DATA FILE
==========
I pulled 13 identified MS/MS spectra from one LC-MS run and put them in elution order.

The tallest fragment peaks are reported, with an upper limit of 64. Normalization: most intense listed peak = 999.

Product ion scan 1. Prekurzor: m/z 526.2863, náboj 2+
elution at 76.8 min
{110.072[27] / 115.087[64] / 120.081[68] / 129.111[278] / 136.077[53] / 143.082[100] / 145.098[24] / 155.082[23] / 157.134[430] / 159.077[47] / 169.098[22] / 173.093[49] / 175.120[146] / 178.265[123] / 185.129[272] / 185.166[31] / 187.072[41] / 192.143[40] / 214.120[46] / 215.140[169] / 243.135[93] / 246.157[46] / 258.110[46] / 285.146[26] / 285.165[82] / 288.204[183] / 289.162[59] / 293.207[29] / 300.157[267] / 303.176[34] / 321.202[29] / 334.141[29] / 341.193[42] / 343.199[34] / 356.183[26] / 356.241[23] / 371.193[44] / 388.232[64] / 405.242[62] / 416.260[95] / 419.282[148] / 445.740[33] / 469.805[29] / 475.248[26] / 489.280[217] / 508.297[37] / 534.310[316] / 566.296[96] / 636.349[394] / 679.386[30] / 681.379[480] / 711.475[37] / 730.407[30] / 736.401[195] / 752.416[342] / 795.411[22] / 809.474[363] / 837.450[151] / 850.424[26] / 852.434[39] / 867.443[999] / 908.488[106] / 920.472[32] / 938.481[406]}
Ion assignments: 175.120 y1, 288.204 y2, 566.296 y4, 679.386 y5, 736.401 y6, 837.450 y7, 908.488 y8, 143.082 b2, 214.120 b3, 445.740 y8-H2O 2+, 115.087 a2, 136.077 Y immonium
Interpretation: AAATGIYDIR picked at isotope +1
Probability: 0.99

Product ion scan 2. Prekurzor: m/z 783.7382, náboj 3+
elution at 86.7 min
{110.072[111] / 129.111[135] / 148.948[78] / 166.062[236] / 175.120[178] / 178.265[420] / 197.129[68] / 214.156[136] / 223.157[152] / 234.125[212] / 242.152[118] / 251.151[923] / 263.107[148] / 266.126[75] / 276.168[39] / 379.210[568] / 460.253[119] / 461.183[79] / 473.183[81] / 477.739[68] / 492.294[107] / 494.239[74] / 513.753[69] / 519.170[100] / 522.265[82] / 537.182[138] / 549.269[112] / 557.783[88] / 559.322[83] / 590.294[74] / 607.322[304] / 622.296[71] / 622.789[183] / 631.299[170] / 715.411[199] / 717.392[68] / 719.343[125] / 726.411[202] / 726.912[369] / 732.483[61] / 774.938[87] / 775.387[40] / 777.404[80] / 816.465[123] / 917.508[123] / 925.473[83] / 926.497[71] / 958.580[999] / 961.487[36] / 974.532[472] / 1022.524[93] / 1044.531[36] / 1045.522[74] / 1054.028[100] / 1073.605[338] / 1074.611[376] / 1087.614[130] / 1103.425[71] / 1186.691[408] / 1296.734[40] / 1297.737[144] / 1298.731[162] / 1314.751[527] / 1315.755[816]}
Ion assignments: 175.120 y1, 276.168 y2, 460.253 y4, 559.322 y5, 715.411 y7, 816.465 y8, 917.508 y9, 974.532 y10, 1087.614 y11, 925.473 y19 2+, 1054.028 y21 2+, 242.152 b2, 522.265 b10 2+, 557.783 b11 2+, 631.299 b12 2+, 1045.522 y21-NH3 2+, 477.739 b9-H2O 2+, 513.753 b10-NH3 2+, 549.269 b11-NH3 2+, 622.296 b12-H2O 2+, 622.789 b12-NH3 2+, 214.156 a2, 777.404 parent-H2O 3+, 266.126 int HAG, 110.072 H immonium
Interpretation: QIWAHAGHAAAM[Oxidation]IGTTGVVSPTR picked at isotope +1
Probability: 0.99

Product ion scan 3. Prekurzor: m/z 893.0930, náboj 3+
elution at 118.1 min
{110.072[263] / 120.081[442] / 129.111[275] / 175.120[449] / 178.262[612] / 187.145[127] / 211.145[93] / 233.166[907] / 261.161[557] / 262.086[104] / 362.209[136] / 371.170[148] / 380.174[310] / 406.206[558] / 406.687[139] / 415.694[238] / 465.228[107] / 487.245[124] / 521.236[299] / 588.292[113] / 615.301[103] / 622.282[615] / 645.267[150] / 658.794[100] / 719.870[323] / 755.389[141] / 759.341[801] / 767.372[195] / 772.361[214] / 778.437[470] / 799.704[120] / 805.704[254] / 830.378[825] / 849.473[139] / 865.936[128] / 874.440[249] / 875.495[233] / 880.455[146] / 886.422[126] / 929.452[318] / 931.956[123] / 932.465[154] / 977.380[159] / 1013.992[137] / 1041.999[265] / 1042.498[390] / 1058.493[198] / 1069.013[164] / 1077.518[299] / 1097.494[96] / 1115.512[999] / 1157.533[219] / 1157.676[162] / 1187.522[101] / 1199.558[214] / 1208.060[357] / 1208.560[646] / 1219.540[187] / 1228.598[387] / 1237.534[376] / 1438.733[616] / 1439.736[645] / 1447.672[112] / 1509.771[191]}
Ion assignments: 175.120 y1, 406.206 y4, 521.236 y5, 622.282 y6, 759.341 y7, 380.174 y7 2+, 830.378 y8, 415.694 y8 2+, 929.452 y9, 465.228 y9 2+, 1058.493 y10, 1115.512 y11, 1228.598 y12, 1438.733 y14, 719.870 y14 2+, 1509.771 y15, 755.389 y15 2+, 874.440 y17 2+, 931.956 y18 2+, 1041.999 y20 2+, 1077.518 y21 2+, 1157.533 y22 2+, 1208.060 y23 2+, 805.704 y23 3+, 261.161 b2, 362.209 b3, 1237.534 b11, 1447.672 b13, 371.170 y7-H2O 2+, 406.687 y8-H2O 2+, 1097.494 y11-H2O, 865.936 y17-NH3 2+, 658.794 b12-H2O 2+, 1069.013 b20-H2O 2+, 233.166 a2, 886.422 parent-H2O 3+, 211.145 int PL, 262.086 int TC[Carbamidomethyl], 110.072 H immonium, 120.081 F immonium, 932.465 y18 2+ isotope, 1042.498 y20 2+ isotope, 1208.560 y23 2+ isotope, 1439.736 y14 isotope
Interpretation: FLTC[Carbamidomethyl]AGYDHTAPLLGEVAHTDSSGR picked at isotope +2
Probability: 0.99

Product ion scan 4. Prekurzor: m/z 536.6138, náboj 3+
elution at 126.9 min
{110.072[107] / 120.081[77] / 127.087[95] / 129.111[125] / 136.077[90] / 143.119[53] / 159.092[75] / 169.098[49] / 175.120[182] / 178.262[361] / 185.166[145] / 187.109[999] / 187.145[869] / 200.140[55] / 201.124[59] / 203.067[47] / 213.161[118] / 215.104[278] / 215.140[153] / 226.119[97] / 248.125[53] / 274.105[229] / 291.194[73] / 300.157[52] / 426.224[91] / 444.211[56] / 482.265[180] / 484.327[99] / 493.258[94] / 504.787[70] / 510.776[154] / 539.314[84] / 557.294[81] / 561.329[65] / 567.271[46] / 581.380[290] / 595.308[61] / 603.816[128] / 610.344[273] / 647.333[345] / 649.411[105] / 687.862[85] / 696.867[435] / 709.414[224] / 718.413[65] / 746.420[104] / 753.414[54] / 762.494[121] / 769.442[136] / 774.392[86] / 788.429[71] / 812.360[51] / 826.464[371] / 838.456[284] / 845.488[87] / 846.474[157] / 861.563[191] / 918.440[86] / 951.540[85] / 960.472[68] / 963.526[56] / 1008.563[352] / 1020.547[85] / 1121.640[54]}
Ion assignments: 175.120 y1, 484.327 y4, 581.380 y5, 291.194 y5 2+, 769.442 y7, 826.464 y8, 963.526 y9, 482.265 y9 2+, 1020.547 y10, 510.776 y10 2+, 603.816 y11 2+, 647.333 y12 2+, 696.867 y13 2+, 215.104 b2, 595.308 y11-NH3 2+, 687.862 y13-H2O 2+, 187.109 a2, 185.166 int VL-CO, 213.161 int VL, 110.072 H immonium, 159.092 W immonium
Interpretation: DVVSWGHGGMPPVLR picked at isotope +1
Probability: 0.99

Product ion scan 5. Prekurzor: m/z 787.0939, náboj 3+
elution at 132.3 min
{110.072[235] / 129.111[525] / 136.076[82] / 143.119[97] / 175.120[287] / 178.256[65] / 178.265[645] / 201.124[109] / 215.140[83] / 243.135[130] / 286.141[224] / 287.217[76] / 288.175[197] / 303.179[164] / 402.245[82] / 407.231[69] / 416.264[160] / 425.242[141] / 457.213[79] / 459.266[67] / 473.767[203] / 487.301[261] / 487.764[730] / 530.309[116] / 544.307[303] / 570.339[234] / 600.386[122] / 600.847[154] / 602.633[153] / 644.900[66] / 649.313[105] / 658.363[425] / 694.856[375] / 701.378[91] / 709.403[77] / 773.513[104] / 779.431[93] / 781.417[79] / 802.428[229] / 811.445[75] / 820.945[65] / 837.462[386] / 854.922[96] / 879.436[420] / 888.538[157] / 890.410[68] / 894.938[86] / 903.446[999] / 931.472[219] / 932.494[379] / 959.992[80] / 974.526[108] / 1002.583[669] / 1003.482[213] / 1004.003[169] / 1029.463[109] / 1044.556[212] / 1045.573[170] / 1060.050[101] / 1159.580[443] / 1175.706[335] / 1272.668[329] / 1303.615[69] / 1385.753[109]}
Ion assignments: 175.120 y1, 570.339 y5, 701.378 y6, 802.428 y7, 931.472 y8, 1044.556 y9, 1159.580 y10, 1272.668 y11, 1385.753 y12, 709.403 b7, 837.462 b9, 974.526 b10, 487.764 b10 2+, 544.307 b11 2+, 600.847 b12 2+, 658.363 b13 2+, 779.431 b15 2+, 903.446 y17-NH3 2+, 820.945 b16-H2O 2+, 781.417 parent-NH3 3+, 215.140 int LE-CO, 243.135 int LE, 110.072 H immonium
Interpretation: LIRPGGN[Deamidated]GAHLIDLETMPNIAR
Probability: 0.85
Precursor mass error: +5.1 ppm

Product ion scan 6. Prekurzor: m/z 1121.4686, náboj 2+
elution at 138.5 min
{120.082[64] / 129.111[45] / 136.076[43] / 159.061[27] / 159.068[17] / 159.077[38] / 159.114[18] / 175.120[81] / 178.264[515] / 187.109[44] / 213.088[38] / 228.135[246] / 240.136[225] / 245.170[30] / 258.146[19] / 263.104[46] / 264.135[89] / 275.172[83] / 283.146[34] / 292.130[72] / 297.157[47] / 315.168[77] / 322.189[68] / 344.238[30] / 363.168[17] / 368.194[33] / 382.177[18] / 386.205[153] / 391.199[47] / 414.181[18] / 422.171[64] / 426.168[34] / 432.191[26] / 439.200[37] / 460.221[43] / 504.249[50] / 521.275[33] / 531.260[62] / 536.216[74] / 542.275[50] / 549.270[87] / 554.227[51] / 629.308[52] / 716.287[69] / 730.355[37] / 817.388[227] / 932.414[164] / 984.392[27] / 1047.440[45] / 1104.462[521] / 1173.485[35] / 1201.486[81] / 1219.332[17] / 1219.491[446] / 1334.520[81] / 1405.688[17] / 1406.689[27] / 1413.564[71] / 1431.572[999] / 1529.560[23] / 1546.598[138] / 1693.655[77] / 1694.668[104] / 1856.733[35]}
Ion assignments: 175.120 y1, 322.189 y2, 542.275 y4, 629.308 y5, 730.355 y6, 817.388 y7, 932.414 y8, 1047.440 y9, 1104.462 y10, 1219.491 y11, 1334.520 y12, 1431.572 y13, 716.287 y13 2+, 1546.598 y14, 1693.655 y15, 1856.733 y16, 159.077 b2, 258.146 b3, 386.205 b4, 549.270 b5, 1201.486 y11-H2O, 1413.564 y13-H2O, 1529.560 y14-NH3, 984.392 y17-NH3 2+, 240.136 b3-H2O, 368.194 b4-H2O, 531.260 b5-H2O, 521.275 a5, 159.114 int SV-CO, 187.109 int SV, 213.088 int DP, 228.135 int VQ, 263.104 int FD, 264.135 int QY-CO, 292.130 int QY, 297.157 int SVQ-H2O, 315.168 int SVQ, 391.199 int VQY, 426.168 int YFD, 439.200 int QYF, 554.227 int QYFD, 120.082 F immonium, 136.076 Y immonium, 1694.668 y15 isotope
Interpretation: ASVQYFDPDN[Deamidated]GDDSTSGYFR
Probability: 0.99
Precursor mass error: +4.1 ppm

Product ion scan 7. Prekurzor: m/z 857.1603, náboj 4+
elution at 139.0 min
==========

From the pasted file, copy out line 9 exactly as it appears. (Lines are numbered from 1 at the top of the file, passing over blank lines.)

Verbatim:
Product ion scan 2. Prekurzor: m/z 783.7382, náboj 3+